As you know, A recently had her first experience on a plane. I was really pleasantly surprised with how well it went. We had 2 short flights each way (so I can’t really speak for a long flight at this point). For both trips, A was awake for the first flight and slept the entire second flight. We had tears for a grand total of five minutes at the end of our second flight to Nashville, which I attribute to A’s poopy diaper (we were about to land and couldn’t leave our seats at that time).But overall, everything went so well and we could not have been happier about that!
Here are 10 tips for flying with a baby:
- Take advantage of the pre-boarding opportunities that are offered to parents travelling with small children- This was really helpful to us because it gave us plenty of time to get situated before take off. Could this change with a toddler? Yes. I’m sure I’ll blog about that when the time comes. But for this post about flying with babies I encourage you to pre-board.
- Sanitizer wipes- while I generally don’t freak out over germs, we strongly suspect that the epic stomach bug that made it’s way through our family back when I was pregnant was a direct result of my (at the time) 6 month old nephew putting his mouth on something while travelling here (either on the flight or in the airport). The minute we got onto the plane we wiped down every area that was accessible to A. Edit- This was initially about regular wipes, but my sister inlaw pointed out that baby wipes don’t actually sanitize and kill germs. She’s totally right on that, so I edited this a bit.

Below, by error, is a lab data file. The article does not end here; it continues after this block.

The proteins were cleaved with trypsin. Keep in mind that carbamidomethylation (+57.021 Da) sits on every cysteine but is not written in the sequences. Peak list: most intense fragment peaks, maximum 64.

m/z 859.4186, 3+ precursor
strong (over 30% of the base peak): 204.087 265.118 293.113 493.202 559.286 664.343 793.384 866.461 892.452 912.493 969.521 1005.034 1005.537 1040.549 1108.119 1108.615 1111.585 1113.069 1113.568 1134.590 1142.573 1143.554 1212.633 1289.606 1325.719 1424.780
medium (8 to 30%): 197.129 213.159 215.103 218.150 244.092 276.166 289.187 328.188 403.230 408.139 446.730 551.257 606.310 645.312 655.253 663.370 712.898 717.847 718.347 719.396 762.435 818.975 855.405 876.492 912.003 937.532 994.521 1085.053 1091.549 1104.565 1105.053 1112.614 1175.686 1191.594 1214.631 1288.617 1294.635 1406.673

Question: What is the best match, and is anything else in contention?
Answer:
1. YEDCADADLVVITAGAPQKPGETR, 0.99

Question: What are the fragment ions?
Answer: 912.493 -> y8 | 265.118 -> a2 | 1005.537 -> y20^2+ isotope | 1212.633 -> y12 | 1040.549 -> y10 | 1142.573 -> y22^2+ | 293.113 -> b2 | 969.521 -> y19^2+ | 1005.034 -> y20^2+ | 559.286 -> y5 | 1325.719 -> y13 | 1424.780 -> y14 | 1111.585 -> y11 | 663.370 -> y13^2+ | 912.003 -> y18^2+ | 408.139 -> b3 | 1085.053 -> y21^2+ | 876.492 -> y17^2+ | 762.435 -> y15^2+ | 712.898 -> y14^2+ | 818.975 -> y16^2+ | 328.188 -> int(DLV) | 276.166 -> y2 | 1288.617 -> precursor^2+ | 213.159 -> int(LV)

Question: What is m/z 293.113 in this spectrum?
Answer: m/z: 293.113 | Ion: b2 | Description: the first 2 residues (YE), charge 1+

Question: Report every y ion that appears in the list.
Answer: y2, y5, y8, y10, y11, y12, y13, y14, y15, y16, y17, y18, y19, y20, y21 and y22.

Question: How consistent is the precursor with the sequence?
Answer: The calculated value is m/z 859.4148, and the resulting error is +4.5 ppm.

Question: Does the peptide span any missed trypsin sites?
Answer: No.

- Stuff to suck on for take off and landing- because sometimes added pressure = crying baby. In an idea world, we would be able to feed our baby for each of these times but A decided she was super hungry about 30 minutes before the flight and so we gave her the bink on the plane instead of a bottle and she handled it just fine. Someone once told me that the landing is usually worse in terms of pressure and ears popping than the take off. I can neither confirm or deny that as A handled all of these without showing any signs of discomfort.
- Never underestimate the power of random (baby-safe) every day items- You may notice that your baby gets super interested in random non-baby objects. It was super nice that A decided she was fascinated with an empty vitamin water bottle and enjoyed playing with it for a decent amount of time. You bet we were glad we didn’t get rid of that right away!
- Bring the infant seat to the gate- if the flight isn’t full they’ll let you use a window seat for the baby (technically, it’s safest to strap the seat in as you do in the car anyway). This was huge for us because A fell asleep in her infant seat for two out of our four flights which was awesome in so many ways. If you get to the gate and find that the flight is full you can always gate check it and (hopefully) have less of a change of the seat being knocked around. (Bonus tip- take your stroller and gate check that- it’s much easier to lug all 8000+ baby items that you’re carrying on without actually carrying the baby. We didn’t end up using our Beco though I’ve heard the carriers are helpful as well).